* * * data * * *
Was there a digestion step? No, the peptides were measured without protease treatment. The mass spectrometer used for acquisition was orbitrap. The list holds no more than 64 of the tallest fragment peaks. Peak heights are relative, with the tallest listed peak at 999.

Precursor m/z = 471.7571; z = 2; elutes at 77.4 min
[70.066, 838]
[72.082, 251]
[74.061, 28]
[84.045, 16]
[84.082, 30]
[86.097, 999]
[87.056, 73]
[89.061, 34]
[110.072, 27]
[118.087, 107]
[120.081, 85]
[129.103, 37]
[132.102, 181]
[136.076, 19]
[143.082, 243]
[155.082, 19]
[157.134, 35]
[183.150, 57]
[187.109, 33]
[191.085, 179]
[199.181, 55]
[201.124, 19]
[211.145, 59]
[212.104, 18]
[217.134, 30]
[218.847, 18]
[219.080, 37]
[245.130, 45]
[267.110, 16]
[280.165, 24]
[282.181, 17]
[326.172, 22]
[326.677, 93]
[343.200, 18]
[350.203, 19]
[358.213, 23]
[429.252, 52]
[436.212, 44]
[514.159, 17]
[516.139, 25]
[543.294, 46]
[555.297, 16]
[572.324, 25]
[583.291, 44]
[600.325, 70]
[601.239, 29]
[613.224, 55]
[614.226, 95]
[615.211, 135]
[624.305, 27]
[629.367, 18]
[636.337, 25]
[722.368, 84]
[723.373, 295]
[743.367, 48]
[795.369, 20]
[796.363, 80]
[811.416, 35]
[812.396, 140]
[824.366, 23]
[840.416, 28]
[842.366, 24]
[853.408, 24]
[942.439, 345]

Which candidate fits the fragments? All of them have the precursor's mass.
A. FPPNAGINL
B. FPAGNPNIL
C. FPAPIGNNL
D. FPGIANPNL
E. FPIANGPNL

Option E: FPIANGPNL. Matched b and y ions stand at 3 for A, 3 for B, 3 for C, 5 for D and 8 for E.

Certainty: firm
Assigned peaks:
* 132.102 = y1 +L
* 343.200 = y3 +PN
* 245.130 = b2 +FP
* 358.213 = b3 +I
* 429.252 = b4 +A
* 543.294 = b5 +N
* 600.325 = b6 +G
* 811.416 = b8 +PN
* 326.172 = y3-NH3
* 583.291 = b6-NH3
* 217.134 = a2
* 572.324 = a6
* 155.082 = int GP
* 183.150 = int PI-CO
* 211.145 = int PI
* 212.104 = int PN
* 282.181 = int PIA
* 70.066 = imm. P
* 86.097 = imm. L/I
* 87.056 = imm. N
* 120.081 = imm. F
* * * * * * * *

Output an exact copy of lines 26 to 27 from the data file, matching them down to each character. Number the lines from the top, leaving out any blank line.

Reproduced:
[212.104, 18]
[217.134, 30]